NEW DELHI – (Published in May 2005) An indigenous Maoist movement known as the Naxalites has doubled its strength in two years, spreading over an area embracing roughly a quarter of India’s population and posing a growing threat to democracy and stability.
The group’s influence had expanded from nine states and 55 districts in 2003 to 13 states and an estimated 170 districts by February 2005, according to the South Asia Intelligence Review, published by an anti-terrorism think tank headed by a former top security official. Members account for many of the 518 fatalities linked by the Home Affairs Ministry to left-wing extremism in 2004.
The Naxalites’ growth in strength has coincided with the rise of a Maoist movement in Nepal that controls much of that nation’s countryside and threatens to topple the government of King Gyanendra.
Members of the two movements met four years ago in Calcutta, where they created their vision of a Maoist-controlled “compact revolutionary zone” to extend from southern India to northern Nepal.
The Home Affairs Ministry has confirmed reports of Naxalites offering training and medical care to the Nepalese Maoists and budgeted an additional $124 million in fiscal 2004 to 2005 to seal India’s borders with Nepal and neighboring Bhutan.
The movement began as an armed uprising by peasants in the small district of Naxalbari in West Bengal in 1967.
In an interview with The Washington Times, former Naxalite emissary Varavara Rao, who resigned in late March, said Naxalbari initially “was a village, a small pocket. From 1978 to now, it has spread to 13 states. It is expanding despite the oppression of various governments.”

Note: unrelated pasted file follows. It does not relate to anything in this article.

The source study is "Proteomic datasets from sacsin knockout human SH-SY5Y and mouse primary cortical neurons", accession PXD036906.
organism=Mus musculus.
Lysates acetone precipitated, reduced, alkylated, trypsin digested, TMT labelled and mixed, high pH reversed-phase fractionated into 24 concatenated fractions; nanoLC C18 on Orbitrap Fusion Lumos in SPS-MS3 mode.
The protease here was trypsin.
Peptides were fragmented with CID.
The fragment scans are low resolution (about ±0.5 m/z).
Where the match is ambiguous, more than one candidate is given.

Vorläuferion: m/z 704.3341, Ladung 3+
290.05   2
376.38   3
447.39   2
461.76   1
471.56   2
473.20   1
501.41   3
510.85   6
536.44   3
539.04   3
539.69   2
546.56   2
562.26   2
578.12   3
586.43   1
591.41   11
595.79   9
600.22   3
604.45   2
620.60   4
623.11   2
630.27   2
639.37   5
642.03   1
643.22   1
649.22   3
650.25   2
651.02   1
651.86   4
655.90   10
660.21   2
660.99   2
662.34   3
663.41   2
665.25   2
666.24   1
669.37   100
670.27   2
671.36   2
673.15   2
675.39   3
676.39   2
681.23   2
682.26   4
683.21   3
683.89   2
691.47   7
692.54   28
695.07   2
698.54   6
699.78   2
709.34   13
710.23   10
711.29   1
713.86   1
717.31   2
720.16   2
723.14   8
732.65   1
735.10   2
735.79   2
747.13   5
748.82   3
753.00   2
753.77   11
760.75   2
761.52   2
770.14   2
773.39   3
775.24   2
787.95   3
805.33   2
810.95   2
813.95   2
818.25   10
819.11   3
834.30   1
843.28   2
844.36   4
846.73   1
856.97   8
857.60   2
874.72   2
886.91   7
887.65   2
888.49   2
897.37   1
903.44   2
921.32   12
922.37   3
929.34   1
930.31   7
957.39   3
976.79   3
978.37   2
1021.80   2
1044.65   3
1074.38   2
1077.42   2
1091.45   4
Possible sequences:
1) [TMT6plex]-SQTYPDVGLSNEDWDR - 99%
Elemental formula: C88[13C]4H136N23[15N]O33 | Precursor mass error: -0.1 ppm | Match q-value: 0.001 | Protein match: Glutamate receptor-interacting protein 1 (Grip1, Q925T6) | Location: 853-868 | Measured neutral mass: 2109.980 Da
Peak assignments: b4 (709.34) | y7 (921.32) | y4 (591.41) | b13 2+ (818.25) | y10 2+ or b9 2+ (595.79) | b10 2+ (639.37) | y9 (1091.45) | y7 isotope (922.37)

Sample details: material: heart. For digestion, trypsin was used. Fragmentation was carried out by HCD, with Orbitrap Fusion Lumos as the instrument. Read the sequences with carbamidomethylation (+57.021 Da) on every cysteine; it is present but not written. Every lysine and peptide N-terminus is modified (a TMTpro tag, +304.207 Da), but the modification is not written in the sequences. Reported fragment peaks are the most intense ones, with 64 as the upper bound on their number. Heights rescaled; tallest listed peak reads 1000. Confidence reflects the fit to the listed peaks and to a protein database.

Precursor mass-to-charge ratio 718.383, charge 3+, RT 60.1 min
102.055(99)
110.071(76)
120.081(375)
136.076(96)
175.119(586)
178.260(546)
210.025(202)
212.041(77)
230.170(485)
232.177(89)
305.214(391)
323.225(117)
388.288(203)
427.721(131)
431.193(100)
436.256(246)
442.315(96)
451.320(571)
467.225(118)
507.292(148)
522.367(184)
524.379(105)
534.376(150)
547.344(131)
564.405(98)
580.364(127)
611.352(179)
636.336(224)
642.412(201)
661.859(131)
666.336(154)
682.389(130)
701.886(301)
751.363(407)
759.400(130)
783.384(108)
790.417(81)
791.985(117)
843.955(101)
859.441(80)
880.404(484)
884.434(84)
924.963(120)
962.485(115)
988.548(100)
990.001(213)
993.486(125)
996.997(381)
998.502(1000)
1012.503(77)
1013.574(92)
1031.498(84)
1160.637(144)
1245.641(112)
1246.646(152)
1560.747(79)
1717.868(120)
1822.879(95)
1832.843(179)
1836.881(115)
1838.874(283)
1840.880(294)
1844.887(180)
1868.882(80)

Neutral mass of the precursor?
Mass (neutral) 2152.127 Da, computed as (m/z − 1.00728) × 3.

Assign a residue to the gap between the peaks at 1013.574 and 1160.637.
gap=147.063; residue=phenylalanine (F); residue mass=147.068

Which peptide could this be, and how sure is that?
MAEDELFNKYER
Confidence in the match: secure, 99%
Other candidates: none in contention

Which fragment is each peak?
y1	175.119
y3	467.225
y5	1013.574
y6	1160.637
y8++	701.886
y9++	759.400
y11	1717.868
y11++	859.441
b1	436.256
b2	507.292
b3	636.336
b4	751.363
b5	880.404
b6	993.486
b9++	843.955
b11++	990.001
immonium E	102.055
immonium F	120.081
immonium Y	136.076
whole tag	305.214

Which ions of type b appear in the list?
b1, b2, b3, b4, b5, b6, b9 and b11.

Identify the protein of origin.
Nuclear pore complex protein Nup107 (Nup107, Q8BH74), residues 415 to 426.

The Naxalites’ heartland lies in Andhra Pradesh, the state that includes Hyderabad, one of India’s glittering, high-tech hubs. Unemployment, caste oppression and poverty in the state’s rural villages offer fertile ground for turning young people into left-wing extremists.
“The presence of government is so nominal that whoever comes in with a gun and a little bit of money can dominate these areas,” said Ajai Sahni, editor of the South Asia Intelligence Review. “They are people that have been effectively abandoned by modernity.”
The Naxalites step into the vacuum, offering rudimentary social services and providing followers with food, housing and pocket money.
Some cadres are taught to read and write as well as handle arms, so that, in the absence of any government-sanctioned administration, the Naxalites become both the executioners of “class enemies” and the providers of water.
Naxalites traditionally have targeted local police officers and villager leaders and have been accused of beheadings and other gruesome killings of voters who supported opposition candidates.
They also have gone after bigger targets: In 2003, Naxalites tried to assassinate Andhra Pradesh Chief Minister Chandrababu Naidu, leaving him with serious injuries.
The group raises money mostly through extortion, while getting food and shelter from sympathetic villages. Recently, retired intelligence director K.P. Singh estimated that the group raises $30 million to $40 million a year.
Indian authorities have focused more attention on fighting terrorist groups in Kashmir – which they say are financed and organized in Pakistan – while treating the Naxalites as a problem for state police officials.
But with their growing power – estimated at 10,000 cadres and many more supporters – the Naxalites substantially outnumber the Kashmir extremists and many experts see them as a significant threat to India’s democracy.
Attempted negotiations with the Naxalites have failed repeatedly, and Mr. Rao acknowledged that the Maoists “never entertained any illusions that the peace talks would succeed, but they wanted to explore the option.”
The Naxalites offered no concessions, simply demanding 3 acres of land for every poor family, and the talks broke down amid violence and mutual recriminations.
Now the federal government is turning to a multi-pronged strategy of police action, development programs and dialogue and is setting up a special task force to facilitate cooperation among state security forces.
By Erica Lee Nelson